Ishigaki, Okinawa, Japan. Shutterstock.
Ishigaki, Okinawa, Japan. Shutterstock.

Which are the Safest Countries to Travel to?

It’s a brave new world of travel out there. No longer a case of simply throwing a dart at a map to see ‘where to next’, we now need to consider additional aspects such as the current vaccination rates, on-arrival testing and quarantine requirements, and where the nearest testing clinic is for the return journey. It’s exhausting just thinking about it.

To help make our travel decisions a little easier, independent data and analytics consultancy Decision Inc. has crunched the numbers to reveal which countries have the highest and lowest vaccination rates – and they’ve created a handy interactive map.

The Pandemic Travel Risk Index. Credit: Decision Inc.
The Pandemic Travel Risk Index. Credit: Decision Inc.

Called the Pandemic Travel Risk Index, the map reveals statistics on global vaccination efforts, the approved vaccines, and quarantine measures that are currently in place.

Which are the safest countries to visit?

Looking at the map, Canada, Japan, and New Zealand are emerging as the ‘safest bets’ for Australians looking to both get past the arrival gates and experience a level of relative freedom without significant exposure to COVID-19. Fiji isn’t too far behind either.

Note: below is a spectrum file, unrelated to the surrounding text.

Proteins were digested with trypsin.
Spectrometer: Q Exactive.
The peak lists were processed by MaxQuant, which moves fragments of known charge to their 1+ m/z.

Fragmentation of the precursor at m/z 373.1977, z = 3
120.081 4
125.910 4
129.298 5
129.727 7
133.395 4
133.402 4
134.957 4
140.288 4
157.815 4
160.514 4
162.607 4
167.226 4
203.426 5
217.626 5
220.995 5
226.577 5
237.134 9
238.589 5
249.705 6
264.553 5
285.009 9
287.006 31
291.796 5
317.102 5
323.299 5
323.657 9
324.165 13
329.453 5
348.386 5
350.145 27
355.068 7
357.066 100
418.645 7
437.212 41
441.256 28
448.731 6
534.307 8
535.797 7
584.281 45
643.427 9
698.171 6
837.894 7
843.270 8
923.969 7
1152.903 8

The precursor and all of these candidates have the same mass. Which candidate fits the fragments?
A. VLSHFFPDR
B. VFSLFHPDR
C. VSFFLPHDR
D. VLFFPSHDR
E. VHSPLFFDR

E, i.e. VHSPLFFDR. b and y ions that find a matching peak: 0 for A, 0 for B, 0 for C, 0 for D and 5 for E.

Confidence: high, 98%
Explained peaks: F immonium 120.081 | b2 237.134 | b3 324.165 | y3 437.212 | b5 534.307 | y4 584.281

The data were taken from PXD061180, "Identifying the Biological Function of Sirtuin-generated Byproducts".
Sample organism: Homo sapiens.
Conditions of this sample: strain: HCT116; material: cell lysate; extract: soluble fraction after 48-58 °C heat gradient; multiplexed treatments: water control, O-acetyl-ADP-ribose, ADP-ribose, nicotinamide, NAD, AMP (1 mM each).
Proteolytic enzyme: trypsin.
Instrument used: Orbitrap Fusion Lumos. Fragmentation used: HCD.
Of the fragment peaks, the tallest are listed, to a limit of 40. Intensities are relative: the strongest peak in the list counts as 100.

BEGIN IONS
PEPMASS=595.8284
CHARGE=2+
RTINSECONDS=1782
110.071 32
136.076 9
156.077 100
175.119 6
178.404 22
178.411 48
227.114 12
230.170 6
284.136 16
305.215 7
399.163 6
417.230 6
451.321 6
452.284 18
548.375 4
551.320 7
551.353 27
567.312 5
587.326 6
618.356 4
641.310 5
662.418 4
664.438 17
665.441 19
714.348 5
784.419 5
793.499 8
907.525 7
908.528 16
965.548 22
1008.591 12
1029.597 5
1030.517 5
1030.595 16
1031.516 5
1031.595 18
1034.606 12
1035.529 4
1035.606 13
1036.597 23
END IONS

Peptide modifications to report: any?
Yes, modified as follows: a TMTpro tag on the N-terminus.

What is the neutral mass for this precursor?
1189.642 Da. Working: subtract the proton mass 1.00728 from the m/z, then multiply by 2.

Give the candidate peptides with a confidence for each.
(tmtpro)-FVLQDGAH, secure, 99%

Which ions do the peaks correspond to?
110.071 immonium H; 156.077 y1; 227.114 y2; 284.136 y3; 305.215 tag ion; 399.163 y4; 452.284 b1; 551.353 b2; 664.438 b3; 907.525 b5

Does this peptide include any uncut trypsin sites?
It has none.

According to the data, Thailand is probably one to avoid right now, with low vaccination rate, high cases numbers and mid-level stringency measures indicating a slow return to normalcy. But, as we know with everything to do with the pandemic, things change.

Is it a good idea to travel now?

“In our estimation, assuming the traveller has received the double vaccination required to travel to most destinations, the risk is worth it,” says Aiden Heke, CEO Australia, Decision Inc. “They just need to consider the risks in each destination but with Canada, New Zealand and Japan among our largest tourist destinations, and Japan also being one of our largest business destinations, the risk is worth the reward in our estimation.”

“It is important to note that the world remains unpredictable, particularly with the delta variant and other variants of COVID-19 likely to emerge over the next year,” added Heke. “But our analysis will be ongoing and updated as new data and information emerges.”

The Pandemic Travel Risk Index will be updated on a weekly basis through to 2022.

Written by
Chris Ashton

We're Chris Ashton and Simon Ceglinski, two Aussie travellers with a love of exploration and adventure, and the odd bit of luxury thrown in. We seek out street art, street food, and scuba diving wherever we go, and prefer the road less travelled over well-worn tourist paths.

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Written by Chris Ashton